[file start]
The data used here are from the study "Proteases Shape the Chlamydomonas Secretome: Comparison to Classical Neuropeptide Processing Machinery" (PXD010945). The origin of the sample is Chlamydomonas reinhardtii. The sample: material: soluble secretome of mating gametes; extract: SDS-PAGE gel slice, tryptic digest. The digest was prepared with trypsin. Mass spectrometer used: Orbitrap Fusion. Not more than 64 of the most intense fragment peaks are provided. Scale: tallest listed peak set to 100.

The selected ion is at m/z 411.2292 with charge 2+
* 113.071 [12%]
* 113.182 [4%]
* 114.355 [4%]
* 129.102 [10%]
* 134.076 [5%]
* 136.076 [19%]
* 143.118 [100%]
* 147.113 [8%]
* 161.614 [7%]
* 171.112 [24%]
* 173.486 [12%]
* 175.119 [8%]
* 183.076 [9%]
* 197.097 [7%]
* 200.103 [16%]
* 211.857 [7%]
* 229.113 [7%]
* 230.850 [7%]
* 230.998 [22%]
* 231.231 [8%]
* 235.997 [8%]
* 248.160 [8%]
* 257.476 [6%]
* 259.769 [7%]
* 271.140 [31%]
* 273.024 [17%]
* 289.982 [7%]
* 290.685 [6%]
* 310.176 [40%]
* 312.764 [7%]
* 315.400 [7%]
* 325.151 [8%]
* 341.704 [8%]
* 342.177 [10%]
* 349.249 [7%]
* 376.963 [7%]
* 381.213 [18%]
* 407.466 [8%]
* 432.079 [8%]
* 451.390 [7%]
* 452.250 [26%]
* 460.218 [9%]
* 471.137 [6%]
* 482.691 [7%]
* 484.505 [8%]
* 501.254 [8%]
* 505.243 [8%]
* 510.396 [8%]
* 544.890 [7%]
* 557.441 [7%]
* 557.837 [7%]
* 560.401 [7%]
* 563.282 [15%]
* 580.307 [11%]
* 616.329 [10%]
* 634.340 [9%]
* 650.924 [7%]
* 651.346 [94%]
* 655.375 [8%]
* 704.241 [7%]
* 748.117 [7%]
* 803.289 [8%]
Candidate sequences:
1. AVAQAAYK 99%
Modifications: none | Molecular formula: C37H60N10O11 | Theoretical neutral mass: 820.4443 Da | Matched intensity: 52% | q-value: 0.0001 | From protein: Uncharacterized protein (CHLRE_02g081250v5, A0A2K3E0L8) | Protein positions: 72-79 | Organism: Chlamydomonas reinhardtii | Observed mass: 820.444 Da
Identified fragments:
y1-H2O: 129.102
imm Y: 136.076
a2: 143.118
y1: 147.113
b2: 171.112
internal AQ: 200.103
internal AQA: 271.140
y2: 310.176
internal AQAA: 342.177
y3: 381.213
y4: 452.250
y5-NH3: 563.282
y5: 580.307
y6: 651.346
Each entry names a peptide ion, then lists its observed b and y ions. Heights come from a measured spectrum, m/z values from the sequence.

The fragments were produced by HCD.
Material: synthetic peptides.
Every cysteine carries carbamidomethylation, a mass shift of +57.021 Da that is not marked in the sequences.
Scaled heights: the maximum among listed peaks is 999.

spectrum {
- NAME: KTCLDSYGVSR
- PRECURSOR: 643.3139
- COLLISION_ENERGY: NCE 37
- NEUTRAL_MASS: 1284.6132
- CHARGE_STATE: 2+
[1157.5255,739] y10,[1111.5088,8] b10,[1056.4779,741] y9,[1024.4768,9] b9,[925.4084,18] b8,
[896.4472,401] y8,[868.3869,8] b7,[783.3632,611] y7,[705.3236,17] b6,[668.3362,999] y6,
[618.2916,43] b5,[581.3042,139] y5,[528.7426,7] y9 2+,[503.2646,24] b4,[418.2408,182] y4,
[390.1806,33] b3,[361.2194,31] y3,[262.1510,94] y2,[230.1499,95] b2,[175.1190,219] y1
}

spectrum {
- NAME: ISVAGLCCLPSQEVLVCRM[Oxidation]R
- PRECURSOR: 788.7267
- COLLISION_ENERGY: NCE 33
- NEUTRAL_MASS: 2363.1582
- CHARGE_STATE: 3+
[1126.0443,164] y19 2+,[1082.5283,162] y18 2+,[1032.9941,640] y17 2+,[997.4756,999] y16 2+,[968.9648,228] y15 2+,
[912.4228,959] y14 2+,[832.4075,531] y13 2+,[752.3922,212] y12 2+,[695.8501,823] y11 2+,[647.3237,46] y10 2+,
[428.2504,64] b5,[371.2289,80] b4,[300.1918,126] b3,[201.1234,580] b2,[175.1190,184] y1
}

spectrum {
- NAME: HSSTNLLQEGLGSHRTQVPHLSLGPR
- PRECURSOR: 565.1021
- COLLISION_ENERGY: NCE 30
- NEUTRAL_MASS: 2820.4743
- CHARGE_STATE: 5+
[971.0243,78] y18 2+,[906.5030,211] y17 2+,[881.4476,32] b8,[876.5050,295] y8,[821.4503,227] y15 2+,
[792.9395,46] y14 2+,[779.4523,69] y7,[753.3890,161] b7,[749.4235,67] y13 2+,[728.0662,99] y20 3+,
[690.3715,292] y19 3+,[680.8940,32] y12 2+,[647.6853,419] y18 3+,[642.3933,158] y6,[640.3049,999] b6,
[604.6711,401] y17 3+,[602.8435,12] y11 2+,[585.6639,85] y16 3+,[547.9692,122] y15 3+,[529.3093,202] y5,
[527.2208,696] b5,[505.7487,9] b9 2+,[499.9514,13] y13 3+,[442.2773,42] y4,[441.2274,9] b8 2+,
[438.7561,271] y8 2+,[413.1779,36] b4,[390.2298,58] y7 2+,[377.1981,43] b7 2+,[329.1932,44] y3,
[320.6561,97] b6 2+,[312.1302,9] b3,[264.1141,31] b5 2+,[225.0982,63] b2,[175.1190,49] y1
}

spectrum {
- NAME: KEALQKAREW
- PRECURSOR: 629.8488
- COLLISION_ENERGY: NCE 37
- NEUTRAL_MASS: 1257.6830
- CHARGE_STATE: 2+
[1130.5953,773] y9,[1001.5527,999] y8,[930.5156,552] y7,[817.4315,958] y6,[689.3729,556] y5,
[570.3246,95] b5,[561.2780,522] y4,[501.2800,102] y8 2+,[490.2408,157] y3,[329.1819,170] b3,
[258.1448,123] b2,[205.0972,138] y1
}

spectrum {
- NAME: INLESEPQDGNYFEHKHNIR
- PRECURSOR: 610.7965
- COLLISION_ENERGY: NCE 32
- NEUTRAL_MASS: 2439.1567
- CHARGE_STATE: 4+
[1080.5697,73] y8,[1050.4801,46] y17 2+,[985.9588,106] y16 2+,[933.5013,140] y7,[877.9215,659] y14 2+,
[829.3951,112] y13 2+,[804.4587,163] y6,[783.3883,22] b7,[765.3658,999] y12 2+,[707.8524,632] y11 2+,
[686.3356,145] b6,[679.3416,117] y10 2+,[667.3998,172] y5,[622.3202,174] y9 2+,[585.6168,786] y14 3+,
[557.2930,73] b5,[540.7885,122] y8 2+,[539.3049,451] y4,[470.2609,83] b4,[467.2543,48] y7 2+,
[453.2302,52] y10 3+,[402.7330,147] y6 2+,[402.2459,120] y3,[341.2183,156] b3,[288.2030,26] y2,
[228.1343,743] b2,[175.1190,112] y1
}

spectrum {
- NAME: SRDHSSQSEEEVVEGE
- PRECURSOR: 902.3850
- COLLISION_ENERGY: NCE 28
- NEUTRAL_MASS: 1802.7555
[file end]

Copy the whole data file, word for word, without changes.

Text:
The data used here are from the study "Proteases Shape the Chlamydomonas Secretome: Comparison to Classical Neuropeptide Processing Machinery" (PXD010945). The origin of the sample is Chlamydomonas reinhardtii. The sample: material: soluble secretome of mating gametes; extract: SDS-PAGE gel slice, tryptic digest. The digest was prepared with trypsin. Mass spectrometer used: Orbitrap Fusion. Not more than 64 of the most intense fragment peaks are provided. Scale: tallest listed peak set to 100.

The selected ion is at m/z 411.2292 with charge 2+
* 113.071 [12%]
* 113.182 [4%]
* 114.355 [4%]
* 129.102 [10%]
* 134.076 [5%]
* 136.076 [19%]
* 143.118 [100%]
* 147.113 [8%]
* 161.614 [7%]
* 171.112 [24%]
* 173.486 [12%]
* 175.119 [8%]
* 183.076 [9%]
* 197.097 [7%]
* 200.103 [16%]
* 211.857 [7%]
* 229.113 [7%]
* 230.850 [7%]
* 230.998 [22%]
* 231.231 [8%]
* 235.997 [8%]
* 248.160 [8%]
* 257.476 [6%]
* 259.769 [7%]
* 271.140 [31%]
* 273.024 [17%]
* 289.982 [7%]
* 290.685 [6%]
* 310.176 [40%]
* 312.764 [7%]
* 315.400 [7%]
* 325.151 [8%]
* 341.704 [8%]
* 342.177 [10%]
* 349.249 [7%]
* 376.963 [7%]
* 381.213 [18%]
* 407.466 [8%]
* 432.079 [8%]
* 451.390 [7%]
* 452.250 [26%]
* 460.218 [9%]
* 471.137 [6%]
* 482.691 [7%]
* 484.505 [8%]
* 501.254 [8%]
* 505.243 [8%]
* 510.396 [8%]
* 544.890 [7%]
* 557.441 [7%]
* 557.837 [7%]
* 560.401 [7%]
* 563.282 [15%]
* 580.307 [11%]
* 616.329 [10%]
* 634.340 [9%]
* 650.924 [7%]
* 651.346 [94%]
* 655.375 [8%]
* 704.241 [7%]
* 748.117 [7%]
* 803.289 [8%]
Candidate sequences:
1. AVAQAAYK 99%
Modifications: none | Molecular formula: C37H60N10O11 | Theoretical neutral mass: 820.4443 Da | Matched intensity: 52% | q-value: 0.0001 | From protein: Uncharacterized protein (CHLRE_02g081250v5, A0A2K3E0L8) | Protein positions: 72-79 | Organism: Chlamydomonas reinhardtii | Observed mass: 820.444 Da
Identified fragments:
y1-H2O: 129.102
imm Y: 136.076
a2: 143.118
y1: 147.113
b2: 171.112
internal AQ: 200.103
internal AQA: 271.140
y2: 310.176
internal AQAA: 342.177
y3: 381.213
y4: 452.250
y5-NH3: 563.282
y5: 580.307
y6: 651.346
Each entry names a peptide ion, then lists its observed b and y ions. Heights come from a measured spectrum, m/z values from the sequence.

The fragments were produced by HCD.
Material: synthetic peptides.
Every cysteine carries carbamidomethylation, a mass shift of +57.021 Da that is not marked in the sequences.
Scaled heights: the maximum among listed peaks is 999.

spectrum {
- NAME: KTCLDSYGVSR
- PRECURSOR: 643.3139
- COLLISION_ENERGY: NCE 37
- NEUTRAL_MASS: 1284.6132
- CHARGE_STATE: 2+
[1157.5255,739] y10,[1111.5088,8] b10,[1056.4779,741] y9,[1024.4768,9] b9,[925.4084,18] b8,
[896.4472,401] y8,[868.3869,8] b7,[783.3632,611] y7,[705.3236,17] b6,[668.3362,999] y6,
[618.2916,43] b5,[581.3042,139] y5,[528.7426,7] y9 2+,[503.2646,24] b4,[418.2408,182] y4,
[390.1806,33] b3,[361.2194,31] y3,[262.1510,94] y2,[230.1499,95] b2,[175.1190,219] y1
}

spectrum {
- NAME: ISVAGLCCLPSQEVLVCRM[Oxidation]R
- PRECURSOR: 788.7267
- COLLISION_ENERGY: NCE 33
- NEUTRAL_MASS: 2363.1582
- CHARGE_STATE: 3+
[1126.0443,164] y19 2+,[1082.5283,162] y18 2+,[1032.9941,640] y17 2+,[997.4756,999] y16 2+,[968.9648,228] y15 2+,
[912.4228,959] y14 2+,[832.4075,531] y13 2+,[752.3922,212] y12 2+,[695.8501,823] y11 2+,[647.3237,46] y10 2+,
[428.2504,64] b5,[371.2289,80] b4,[300.1918,126] b3,[201.1234,580] b2,[175.1190,184] y1
}

spectrum {
- NAME: HSSTNLLQEGLGSHRTQVPHLSLGPR
- PRECURSOR: 565.1021
- COLLISION_ENERGY: NCE 30
- NEUTRAL_MASS: 2820.4743
- CHARGE_STATE: 5+
[971.0243,78] y18 2+,[906.5030,211] y17 2+,[881.4476,32] b8,[876.5050,295] y8,[821.4503,227] y15 2+,
[792.9395,46] y14 2+,[779.4523,69] y7,[753.3890,161] b7,[749.4235,67] y13 2+,[728.0662,99] y20 3+,
[690.3715,292] y19 3+,[680.8940,32] y12 2+,[647.6853,419] y18 3+,[642.3933,158] y6,[640.3049,999] b6,
[604.6711,401] y17 3+,[602.8435,12] y11 2+,[585.6639,85] y16 3+,[547.9692,122] y15 3+,[529.3093,202] y5,
[527.2208,696] b5,[505.7487,9] b9 2+,[499.9514,13] y13 3+,[442.2773,42] y4,[441.2274,9] b8 2+,
[438.7561,271] y8 2+,[413.1779,36] b4,[390.2298,58] y7 2+,[377.1981,43] b7 2+,[329.1932,44] y3,
[320.6561,97] b6 2+,[312.1302,9] b3,[264.1141,31] b5 2+,[225.0982,63] b2,[175.1190,49] y1
}

spectrum {
- NAME: KEALQKAREW
- PRECURSOR: 629.8488
- COLLISION_ENERGY: NCE 37
- NEUTRAL_MASS: 1257.6830
- CHARGE_STATE: 2+
[1130.5953,773] y9,[1001.5527,999] y8,[930.5156,552] y7,[817.4315,958] y6,[689.3729,556] y5,
[570.3246,95] b5,[561.2780,522] y4,[501.2800,102] y8 2+,[490.2408,157] y3,[329.1819,170] b3,
[258.1448,123] b2,[205.0972,138] y1
}

spectrum {
- NAME: INLESEPQDGNYFEHKHNIR
- PRECURSOR: 610.7965
- COLLISION_ENERGY: NCE 32
- NEUTRAL_MASS: 2439.1567
- CHARGE_STATE: 4+
[1080.5697,73] y8,[1050.4801,46] y17 2+,[985.9588,106] y16 2+,[933.5013,140] y7,[877.9215,659] y14 2+,
[829.3951,112] y13 2+,[804.4587,163] y6,[783.3883,22] b7,[765.3658,999] y12 2+,[707.8524,632] y11 2+,
[686.3356,145] b6,[679.3416,117] y10 2+,[667.3998,172] y5,[622.3202,174] y9 2+,[585.6168,786] y14 3+,
[557.2930,73] b5,[540.7885,122] y8 2+,[539.3049,451] y4,[470.2609,83] b4,[467.2543,48] y7 2+,
[453.2302,52] y10 3+,[402.7330,147] y6 2+,[402.2459,120] y3,[341.2183,156] b3,[288.2030,26] y2,
[228.1343,743] b2,[175.1190,112] y1
}

spectrum {
- NAME: SRDHSSQSEEEVVEGE
- PRECURSOR: 902.3850
- COLLISION_ENERGY: NCE 28
- NEUTRAL_MASS: 1802.7555